DMs aside, how visible do you want your tweet to be? If you really only care that the person you’re mentioning sees your tweet, put their @handle as the very first thing in your tweet. They will see this in their timeline, and so will anyone who happens to be following both of you. Anyone else can see it by going to your profile and clicking “Tweets & replies.”

What if you want all of your followers to see your tweet, even if they aren’t following the other person? You mention will need to be anywhere in the tweet but at the very beginning. In other words, the @handle can be anything but first. Want your tweet to be public but still want to start your sentence with the person’s name? You can add a period before their handle, like so:

.@WriterUnboxed is such a great team to be a part of! Have you checked out their resources lately? http://writerunboxed.com/ [8]

Other Notes

[pullquote]Don’t let your everyday conversations become a type of spam. If a traditional @reply will do, use it. [/pullquote]Everyone who’s mentioned in a tweet, whether a reply or other, will see the tweet in their notification tab. Because of this, it’s discourteous to leave in a person’s @handle who’s no longer involved in the conversation. For example, if @PersonA mentions @PersonB and @PersonC in a tweet, but only @PersonC replies, it’s considerate to stop including their handle if the conversation goes on for more than a tweet or two.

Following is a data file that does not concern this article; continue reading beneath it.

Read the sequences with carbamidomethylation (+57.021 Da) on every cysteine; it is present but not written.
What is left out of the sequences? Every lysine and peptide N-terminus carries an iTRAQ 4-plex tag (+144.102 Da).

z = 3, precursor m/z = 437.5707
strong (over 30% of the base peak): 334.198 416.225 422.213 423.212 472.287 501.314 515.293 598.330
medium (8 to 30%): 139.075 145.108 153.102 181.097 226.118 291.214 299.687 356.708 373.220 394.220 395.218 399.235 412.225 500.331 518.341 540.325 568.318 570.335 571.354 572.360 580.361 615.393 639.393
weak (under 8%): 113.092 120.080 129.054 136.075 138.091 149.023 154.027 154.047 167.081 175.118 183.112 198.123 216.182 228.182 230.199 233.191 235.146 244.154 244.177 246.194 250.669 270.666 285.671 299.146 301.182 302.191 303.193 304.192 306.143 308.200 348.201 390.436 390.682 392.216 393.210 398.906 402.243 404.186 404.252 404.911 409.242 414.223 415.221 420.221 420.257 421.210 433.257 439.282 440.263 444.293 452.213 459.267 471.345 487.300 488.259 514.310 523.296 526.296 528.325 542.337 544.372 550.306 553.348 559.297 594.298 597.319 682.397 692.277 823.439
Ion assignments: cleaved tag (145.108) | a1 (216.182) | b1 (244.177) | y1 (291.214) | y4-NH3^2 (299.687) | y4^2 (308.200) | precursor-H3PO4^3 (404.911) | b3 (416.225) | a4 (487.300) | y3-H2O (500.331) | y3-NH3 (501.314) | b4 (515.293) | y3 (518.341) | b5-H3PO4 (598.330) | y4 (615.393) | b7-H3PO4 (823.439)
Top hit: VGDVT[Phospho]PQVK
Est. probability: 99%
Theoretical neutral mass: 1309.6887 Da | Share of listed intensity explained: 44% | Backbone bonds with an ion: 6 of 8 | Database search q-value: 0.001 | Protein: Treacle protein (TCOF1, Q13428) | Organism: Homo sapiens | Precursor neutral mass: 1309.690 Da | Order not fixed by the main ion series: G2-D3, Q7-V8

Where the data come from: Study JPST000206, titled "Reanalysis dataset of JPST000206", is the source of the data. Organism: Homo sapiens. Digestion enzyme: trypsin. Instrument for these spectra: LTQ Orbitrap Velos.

Putting a period in front of someone’s handle – or moving their handle to the middle or end of your tweet – to make the tweet appear in your timeline is a great trick, but use it sparingly. If someone really wants to view ALL of your conversations, they can go to your profile and click on “Tweets & replies.” Otherwise, only “publicize” things that you think your followers might genuinely be interested in. For example, this is obnoxious:

Awesome. :) @handle

As is:

.@handle Awesome!

To avoid annoying your followers, those could both be tweeted as:

@handle Awesome!

In contrast, something like this might actually be of use to your followers:

.@handle Yes, I did finally solve that problem I tweeted about earlier. Here’s the information I found that really helped: (link).

See the difference? Don’t let your everyday conversations become a type of spam. If a traditional @reply will do, use it. Save the mentions for things worthy of public attention.

I think that covers the basics of the @mention! Did I miss something? Are you still confused? Hit me with your burning questions in the comments and I’ll do my best to answer. You can also always ask me things on Twitter @AnnieNeugebauer [7]!

About Annie Neugebauer [9]

Annie Neugebauer is a two-time Bram Stoker Award-nominated author with work appearing and forthcoming in more than a hundred publications, including magazines such as Cemetery Dance, Apex, and Black Static, as well as anthologies such as Year’s Best Hardcore Horror Volumes 3 & 4 and #1 Amazon bestsellers Killing It Softly & Fire. She’s a member of the Horror Writers Association and a columnist for Writer Unboxed and LitReactor. She's represented by Alec Shane of Writers House. She lives in Texas with two crazy cute cats and a husband who’s exceptionally well-prepared for the zombie apocalypse. You can visit her at www.AnnieNeugebauer.com for news, poems, organizational tools for writers, and more.